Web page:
• not knowing where to seek help or not seeing themselves represented in services
  • lack of accessible services
  • lack of money
  • not being believed or having the abuse minimized
  • needing the caregiver support the abuser provides
  • accessible/affordable transportation to leave an abusive situation or to access services in the community


Learning from Women with Lived Experience

Women with disAbilities have shared strategies that helped them heal and move forward from their lived experiences of violence.

For Service Providers…

For women with disAbilities…

  • non-judgmental listening
  • believing disclosures
  • treating women with compassion & respect
  • asking about abuse and providing a supportive setting for discussion
  • connecting the woman to the larger community (e.g., volunteering, recreational activities)
  • addressing woman’s health concerns
  • establishing financial security
  • information, awareness, and empowerment
  • holistic health services
  • informal and formal supports
  • woman centred collaborative services
  • getting connected to the larger community
  • abuse awareness education


Leading the way – DAWN-RAFH Canada and our Partners

DAWN-RAFH CANADA, the DisAbled Women’s Network (DAWN) of Canada/Réseau d'action de femmes handicapées (RAFH) Canada, established in 1985 is the only national organization in Canada for women with disAbilities and Deaf women – woman abuse has been THE central focus of our work since our inception. DAWN’s organizational mantra is LEADERSHIP, PARTNERSHIP and NETWORKING and is the way we are working to ‘transform’ our world to one that includes.  In naming ableism as a form of violence we are indeed calling upon you as a Leader in your work, in your world, to identify it, name it and work with your Partners to change it.

A mantra is a sound, syllable, word, or group of words that is considered capable of "creating transformation”.

A First Nations Woman with DisAbilities: “Listen to what I am saying!”

This exploratory and qualitative study describes the courageous story of Hope, a First Nations woman living with severe disAbilities in an urban city.  Hope experiences grief, racism, verbal and sexual abuse, healthcare concerns, isolation, poverty, and resisting child welfare. Hope’s story is a learning opportunity for all health and social service providers.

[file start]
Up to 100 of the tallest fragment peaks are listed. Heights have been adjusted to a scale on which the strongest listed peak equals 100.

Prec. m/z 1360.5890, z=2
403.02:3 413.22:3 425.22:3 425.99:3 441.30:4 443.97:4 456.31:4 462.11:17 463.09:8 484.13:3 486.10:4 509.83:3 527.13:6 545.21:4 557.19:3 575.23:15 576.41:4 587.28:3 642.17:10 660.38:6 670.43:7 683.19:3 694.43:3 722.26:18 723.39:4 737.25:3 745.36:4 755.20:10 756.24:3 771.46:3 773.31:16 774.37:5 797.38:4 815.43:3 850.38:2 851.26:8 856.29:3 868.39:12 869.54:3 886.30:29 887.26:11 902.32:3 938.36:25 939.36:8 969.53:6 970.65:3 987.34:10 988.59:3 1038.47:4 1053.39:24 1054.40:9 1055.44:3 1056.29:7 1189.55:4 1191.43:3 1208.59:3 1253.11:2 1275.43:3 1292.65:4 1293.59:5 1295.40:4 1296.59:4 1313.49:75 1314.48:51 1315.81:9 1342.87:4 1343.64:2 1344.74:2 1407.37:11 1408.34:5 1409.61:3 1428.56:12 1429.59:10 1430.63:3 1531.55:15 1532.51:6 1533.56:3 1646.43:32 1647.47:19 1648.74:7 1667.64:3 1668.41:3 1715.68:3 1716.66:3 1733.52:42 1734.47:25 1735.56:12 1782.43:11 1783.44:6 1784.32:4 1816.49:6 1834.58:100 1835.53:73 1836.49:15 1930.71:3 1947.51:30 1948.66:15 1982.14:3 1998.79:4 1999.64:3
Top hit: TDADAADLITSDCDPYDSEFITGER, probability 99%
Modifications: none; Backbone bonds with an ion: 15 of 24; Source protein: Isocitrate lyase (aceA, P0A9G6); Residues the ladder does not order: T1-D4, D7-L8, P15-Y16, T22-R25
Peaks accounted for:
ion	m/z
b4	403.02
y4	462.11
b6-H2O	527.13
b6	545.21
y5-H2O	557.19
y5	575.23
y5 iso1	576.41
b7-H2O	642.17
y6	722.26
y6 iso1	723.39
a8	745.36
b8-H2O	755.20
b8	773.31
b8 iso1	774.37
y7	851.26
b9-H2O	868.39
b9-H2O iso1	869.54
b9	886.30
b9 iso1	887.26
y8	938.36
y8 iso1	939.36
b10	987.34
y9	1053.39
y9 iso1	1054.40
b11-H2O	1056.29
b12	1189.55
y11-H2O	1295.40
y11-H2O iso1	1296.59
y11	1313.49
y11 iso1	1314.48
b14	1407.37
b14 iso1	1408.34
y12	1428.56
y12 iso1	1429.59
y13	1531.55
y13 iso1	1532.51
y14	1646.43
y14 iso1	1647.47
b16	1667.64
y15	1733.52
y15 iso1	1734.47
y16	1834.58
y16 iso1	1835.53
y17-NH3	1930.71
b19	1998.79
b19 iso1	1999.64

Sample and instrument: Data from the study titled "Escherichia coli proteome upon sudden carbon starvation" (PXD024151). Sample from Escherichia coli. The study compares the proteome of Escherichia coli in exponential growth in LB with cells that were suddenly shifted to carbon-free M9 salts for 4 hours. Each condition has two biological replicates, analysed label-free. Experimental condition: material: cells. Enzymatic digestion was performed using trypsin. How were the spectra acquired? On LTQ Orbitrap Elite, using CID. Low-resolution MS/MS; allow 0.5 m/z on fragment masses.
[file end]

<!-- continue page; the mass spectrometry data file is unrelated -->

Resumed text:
Urban Aboriginal Persons with Disabilities: Triple Jeopardy!

This resource focuses on challenges of First Nations, urban, disabled persons and solutions to overcome obstacles.  Aboriginal persons living with disAbilities and service providers share their experiences.

Building the Evidence.  A report on the status of policy and practice in responding to violence against women with disabilities in Victoria.

This 2008 Australian report discusses how current policies and practices recognize and provide for women with disAbilities experiencing violence.  Recommendations include: collaboration between disAbility and violence sectors; accessible services; education for women with disAbilities and the community about violence and available services; housing options; and training violence workers in disAbility awareness.

Double Oppression: Violence Against Disabled Women.  A resource pack for practitioners.

This UK resource discusses the context and prevalence of violence against women with disAbilities; the medical and social models of disAbility; types of violence experienced by women with disAbilities; how to make support services more accessible; and safety planning.

Violence Against Women with Disabilities – Violence Prevention Review

This 2011 Canadian report identifies key barriers and initiatives addressing the needs of women with disAbilities living with violence.  Recommendations include: creating programs; mapping out support services; developing best practice tools to educate, train, and support women with disAbilities and guide the work of professionals; and developing a national strategy to address violence against women with disAbilities.

World Report on Disability

This 2011 World Health Organization report provides a global picture of disAbility.  Topics include: prevalence, health care, rehabilitation, enabling environments, education, employment and recommendations focused on alleviating barriers. 

Women with DisAbilities and Deaf Women Program

Springtide Resources developed the Women with DisAbilities and Deaf Women Program to overcome barriers to services including accessibility audits, agency consultation, training, resource development, and leadership development.

[1] Disability Studies for Teachers, “Reassigning Meaning”, Center on Human Policy, pg. 1

[2] Linton, S. (1998).  Claiming Disability.  New York, NY: NYU Press.

[3] “Reassigning Meaning”, pg. 1

[4] Nellie’s Position Paper on Accessibility: Women with Disabilities and Deaf Women (March 2013), pg. 1.

[5] Newsletter, “Euthanasia, No Thanks!”, Toujours Vivant-Not Dead Yet, April 2013, pg. 1.

Interested in using Learning Network resources?
All our resources are open-access and can be shared (e.g., linked, downloaded and sent) or cited with credit. If you would like to adapt and/or edit, translate, or embed/upload our content on your website/training materials (e.g., Webinar video), please email us at so that we can work together to do so.